And carry the flag they did! After the inaugural race at Sebring, the "Trans Am" series continued with races at Mid America, Bryar, Virginia International Raceway (VIR), Marlboro, Green Valley, and Riverside. By the end of the race at VIR, Alfa Romeo had already won enough points to secure victory in the U-2 class for 1966. At season's end, Alfa had emerged as the overall Trans Am Champion, amassing more championship points than any other manufacturer (57 overall, followed by Ford with 44, Plymouth with 39 and Dodge with 33) and finishing first in 7 of 9 U-2 races. The Trans Am Challenge did not have an official driver's championship until 1971, but Horst Kwech and Gaston Andrey, who shared a GTA, were the top points getters among all drivers in both classes.
In addition to marking the beginning of the Trans Am Championship, 1966 was the inaugural year of the B-sedan class in SCCA club racing. GTAs dominated this new class, too. Horst Kwech claimed the first national B-sedan championship in a GTA, and also won SCCA's President's Cup.
The privateer GTAs were back for the 1967 Trans Am season and again made a strong showing. It wasn't quite strong enough, however. Porsche had contrived to homologate the 911 as a sedan, and the car's superior acceleration challenged the GTAs on fast tracks. Alfa Romeo captured second place in U-2, but Porsche took first in U-2 and overall to win the 1967 Championship, with Ford (Lotus Cortina) 3rd and BMW 4th in class.
For Alfa, the 1968 and '69 Trans Am standings were a repeat of 1967's. Alfa was second in the U-2 class after Porsche both years. Porsche tied with Chevrolet for overall championship points in '68 then edged Chevrolet in '69 to take first overall for a second time.
Things improved considerably for the Alfa privateers in 1970. A change in the rules had again excluded the 911, so Alfa was in a strong position. Horst Kwech, Gus Andrey, Lee Midgely, Bert Everett, Harry Theodoracopoulos, Jon Norman, Wilbur Pickett, Ed Wachs, and others entered GTAs.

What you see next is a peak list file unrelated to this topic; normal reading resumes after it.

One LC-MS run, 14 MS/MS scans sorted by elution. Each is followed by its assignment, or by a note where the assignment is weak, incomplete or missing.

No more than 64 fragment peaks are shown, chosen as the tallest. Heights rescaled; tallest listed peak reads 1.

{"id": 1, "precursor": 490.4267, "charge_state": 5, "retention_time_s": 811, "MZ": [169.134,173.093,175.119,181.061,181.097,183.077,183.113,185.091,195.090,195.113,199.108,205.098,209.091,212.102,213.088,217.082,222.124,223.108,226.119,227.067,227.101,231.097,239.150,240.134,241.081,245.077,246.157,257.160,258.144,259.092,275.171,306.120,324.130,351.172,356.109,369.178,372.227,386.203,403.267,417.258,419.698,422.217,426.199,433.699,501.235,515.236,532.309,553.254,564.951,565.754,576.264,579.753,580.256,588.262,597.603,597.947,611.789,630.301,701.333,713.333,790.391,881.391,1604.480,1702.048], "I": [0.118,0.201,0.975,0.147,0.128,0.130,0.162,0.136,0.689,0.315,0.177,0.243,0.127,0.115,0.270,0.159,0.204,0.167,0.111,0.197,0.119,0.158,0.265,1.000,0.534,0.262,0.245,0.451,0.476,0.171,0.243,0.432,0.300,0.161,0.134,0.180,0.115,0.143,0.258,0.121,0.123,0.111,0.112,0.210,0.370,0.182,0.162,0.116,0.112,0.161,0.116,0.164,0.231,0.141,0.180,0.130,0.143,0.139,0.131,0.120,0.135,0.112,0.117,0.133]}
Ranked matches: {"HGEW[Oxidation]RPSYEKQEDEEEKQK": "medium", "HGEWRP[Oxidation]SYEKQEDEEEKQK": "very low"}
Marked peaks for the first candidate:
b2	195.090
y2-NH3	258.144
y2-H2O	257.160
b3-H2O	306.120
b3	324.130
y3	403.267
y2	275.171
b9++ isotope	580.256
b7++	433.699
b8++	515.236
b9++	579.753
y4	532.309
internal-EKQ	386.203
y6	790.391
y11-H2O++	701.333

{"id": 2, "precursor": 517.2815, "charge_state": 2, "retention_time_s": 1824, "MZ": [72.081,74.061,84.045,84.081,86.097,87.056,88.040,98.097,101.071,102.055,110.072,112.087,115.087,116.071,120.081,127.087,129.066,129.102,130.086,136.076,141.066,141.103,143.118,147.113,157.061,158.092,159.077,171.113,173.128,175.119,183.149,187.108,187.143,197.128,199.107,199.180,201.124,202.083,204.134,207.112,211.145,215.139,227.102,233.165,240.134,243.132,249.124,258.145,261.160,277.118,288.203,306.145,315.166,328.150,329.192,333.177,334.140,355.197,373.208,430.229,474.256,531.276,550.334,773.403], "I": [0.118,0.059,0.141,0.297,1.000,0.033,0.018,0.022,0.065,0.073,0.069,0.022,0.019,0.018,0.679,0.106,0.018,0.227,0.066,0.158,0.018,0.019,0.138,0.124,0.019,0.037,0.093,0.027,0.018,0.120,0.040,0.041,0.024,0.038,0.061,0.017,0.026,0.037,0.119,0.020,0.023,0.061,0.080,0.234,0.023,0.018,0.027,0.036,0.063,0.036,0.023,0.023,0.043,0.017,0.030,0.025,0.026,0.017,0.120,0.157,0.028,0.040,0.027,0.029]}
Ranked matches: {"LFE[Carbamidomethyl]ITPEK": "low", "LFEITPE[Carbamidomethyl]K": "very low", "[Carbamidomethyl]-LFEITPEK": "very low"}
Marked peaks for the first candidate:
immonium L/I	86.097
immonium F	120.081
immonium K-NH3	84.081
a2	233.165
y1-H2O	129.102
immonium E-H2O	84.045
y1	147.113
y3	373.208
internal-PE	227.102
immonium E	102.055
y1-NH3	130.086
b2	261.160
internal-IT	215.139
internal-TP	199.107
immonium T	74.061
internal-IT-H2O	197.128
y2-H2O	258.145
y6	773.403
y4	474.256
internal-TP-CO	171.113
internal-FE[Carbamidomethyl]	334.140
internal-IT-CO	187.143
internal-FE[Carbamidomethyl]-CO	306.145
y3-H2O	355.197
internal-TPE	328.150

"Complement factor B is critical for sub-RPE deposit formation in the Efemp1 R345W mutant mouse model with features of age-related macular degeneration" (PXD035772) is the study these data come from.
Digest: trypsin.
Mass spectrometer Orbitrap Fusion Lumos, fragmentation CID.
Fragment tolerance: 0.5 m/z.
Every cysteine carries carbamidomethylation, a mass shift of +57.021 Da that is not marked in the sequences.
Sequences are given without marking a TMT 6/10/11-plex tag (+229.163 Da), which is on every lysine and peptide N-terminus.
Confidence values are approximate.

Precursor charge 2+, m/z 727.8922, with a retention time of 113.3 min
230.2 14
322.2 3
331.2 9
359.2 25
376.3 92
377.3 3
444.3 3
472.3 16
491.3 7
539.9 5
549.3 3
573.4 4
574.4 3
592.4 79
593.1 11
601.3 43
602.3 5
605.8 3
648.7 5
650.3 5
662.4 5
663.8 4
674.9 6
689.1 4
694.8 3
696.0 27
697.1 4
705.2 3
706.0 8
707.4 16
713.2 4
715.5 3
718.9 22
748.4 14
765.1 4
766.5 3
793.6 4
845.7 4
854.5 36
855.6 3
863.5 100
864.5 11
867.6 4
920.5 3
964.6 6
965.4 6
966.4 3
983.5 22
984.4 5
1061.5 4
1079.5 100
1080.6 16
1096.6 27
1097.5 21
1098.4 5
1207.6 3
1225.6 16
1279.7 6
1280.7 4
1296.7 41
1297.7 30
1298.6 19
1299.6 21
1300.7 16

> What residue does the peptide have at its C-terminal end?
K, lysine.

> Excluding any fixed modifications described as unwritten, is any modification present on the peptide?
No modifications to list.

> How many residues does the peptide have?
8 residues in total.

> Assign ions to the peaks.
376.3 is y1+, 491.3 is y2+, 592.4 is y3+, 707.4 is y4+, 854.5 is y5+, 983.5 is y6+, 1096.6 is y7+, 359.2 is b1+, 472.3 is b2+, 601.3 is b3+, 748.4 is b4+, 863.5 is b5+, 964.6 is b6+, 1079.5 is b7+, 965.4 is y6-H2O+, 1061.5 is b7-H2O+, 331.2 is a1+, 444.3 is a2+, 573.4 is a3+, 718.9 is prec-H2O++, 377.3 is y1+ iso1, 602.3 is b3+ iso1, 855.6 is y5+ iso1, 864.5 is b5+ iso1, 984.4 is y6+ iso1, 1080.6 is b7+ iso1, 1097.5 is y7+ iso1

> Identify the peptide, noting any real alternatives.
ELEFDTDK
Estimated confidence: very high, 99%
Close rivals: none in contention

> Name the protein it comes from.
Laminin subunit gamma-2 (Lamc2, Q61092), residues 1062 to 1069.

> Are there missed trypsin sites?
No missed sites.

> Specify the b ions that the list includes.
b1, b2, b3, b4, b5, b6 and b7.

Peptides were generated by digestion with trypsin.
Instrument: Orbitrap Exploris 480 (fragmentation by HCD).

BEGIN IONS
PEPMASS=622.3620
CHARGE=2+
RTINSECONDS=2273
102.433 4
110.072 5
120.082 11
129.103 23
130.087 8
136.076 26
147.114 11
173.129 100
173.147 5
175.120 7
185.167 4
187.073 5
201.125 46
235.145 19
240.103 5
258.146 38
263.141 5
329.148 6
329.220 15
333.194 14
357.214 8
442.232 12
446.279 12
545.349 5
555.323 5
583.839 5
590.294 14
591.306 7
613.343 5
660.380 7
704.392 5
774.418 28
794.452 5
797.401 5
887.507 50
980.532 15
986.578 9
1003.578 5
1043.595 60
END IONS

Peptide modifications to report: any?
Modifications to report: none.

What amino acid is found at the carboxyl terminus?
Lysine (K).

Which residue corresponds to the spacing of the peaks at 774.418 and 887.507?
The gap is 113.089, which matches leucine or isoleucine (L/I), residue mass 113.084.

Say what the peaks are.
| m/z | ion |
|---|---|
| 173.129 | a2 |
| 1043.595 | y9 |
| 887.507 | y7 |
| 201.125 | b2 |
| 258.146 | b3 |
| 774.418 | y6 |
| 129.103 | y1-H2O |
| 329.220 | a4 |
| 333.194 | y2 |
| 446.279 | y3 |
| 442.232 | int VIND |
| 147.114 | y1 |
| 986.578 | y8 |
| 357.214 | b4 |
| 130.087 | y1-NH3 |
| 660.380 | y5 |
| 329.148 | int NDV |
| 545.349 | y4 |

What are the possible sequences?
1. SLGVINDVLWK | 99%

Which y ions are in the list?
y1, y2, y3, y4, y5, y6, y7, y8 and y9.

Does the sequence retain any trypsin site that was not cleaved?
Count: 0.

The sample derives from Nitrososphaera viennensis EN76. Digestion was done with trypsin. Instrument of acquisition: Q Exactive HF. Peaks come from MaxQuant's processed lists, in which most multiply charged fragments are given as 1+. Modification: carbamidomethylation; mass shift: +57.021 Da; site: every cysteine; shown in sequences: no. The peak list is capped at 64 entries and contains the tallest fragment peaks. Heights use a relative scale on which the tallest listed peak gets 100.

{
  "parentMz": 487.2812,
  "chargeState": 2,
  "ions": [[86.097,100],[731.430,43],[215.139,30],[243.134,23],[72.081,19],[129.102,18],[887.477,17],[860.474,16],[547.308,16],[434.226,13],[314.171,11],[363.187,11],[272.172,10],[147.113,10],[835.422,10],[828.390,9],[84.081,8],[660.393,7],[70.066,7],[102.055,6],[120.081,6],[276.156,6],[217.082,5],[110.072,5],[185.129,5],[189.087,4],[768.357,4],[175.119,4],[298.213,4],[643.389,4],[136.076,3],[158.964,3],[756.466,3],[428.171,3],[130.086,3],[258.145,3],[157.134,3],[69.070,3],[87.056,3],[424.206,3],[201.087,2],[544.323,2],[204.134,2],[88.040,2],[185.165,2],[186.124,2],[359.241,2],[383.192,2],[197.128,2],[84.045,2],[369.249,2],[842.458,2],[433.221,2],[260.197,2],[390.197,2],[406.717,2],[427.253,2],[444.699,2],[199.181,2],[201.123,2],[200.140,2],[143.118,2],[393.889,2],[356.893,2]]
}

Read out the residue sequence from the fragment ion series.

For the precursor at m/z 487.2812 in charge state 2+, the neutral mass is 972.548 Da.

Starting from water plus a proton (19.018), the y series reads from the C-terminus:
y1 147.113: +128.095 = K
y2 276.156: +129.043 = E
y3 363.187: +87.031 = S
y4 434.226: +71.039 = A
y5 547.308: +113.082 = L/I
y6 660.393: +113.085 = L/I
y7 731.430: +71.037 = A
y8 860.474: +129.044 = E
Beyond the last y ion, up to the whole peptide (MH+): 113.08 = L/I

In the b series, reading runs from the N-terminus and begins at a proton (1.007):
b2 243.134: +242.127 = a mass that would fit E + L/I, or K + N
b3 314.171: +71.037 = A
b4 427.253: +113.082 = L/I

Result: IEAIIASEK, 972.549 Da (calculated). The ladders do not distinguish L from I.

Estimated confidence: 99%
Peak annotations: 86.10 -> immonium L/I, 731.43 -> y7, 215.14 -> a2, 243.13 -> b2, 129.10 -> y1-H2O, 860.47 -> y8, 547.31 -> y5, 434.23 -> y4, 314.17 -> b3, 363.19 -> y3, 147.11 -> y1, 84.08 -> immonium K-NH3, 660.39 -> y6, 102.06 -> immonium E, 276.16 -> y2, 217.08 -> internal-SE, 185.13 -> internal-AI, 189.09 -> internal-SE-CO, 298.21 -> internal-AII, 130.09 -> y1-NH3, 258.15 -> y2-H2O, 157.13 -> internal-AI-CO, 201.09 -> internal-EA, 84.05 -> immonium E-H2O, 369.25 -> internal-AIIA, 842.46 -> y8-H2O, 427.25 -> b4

Midgely began a string of Alfa victories with a first-place finish in U-2 in the opening race at Laguna Seca. Class wins by Andrey at Lime Rock on May 7th, Everett at Mid Ohio June 9th, and Kwech at Donnybrooke on July 7th followed in quick succession. On August 2nd at St. Jovite, GTAs finished 1,2,3 in U-2, with Kwech again in the lead. With podium finishes in all of the previous races, this performance was enough for Alfa Romeo to tie up the U-2 Championship two months before the end of the season. The Alfa drivers didn't let up in subsequent races, despite their early success: Kwech was first in class at Elkhart Lake, Watkins Glen and Riverside, while Midgely won at Mt. Tremblant and Everett was first at Kent. At the end of the season, Alfa drivers had class wins in 9 of 11 races and accumulated enough points (81) to earn Alfa Romeo the overall manufacturers' Championship for the second time, in addition to the U-2 title. BMW was second in U-2 (52 points), while Ford (72 points) finished second overall.